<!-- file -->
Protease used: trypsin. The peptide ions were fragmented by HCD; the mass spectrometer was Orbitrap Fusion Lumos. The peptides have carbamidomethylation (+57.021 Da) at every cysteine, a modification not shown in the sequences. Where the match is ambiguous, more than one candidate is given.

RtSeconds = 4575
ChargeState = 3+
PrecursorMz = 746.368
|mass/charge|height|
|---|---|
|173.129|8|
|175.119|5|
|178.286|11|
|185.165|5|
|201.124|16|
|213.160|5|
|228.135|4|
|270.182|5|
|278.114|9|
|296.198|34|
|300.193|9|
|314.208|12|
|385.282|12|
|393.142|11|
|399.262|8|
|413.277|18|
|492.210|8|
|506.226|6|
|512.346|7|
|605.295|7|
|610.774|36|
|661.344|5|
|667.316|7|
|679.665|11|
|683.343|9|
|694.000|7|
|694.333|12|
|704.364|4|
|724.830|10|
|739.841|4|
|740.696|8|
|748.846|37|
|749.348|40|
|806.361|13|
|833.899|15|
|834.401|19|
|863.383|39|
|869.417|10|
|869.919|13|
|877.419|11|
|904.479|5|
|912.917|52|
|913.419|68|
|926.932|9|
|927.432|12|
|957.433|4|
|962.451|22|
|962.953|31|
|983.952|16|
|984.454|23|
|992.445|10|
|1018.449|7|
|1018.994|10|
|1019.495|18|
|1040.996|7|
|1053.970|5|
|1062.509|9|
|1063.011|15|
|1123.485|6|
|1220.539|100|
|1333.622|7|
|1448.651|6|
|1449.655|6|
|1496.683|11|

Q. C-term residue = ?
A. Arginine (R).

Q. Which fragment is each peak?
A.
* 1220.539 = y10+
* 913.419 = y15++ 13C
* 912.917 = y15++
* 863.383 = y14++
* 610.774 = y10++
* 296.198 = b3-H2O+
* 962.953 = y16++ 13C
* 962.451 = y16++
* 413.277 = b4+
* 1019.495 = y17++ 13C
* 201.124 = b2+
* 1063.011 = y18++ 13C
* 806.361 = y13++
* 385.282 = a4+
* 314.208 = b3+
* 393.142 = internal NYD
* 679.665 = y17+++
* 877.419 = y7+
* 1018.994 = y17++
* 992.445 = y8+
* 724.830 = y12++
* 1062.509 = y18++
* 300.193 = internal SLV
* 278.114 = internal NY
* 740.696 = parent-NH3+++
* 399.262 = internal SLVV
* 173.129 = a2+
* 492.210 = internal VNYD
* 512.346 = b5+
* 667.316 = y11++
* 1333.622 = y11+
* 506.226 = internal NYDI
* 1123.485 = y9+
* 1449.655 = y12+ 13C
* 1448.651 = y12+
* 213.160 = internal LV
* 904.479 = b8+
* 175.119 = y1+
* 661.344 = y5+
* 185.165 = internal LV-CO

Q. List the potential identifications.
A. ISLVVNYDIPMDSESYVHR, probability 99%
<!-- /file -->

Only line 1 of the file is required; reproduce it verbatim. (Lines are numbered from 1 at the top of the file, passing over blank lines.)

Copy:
Protease used: trypsin. The peptide ions were fragmented by HCD; the mass spectrometer was Orbitrap Fusion Lumos. The peptides have carbamidomethylation (+57.021 Da) at every cysteine, a modification not shown in the sequences. Where the match is ambiguous, more than one candidate is given.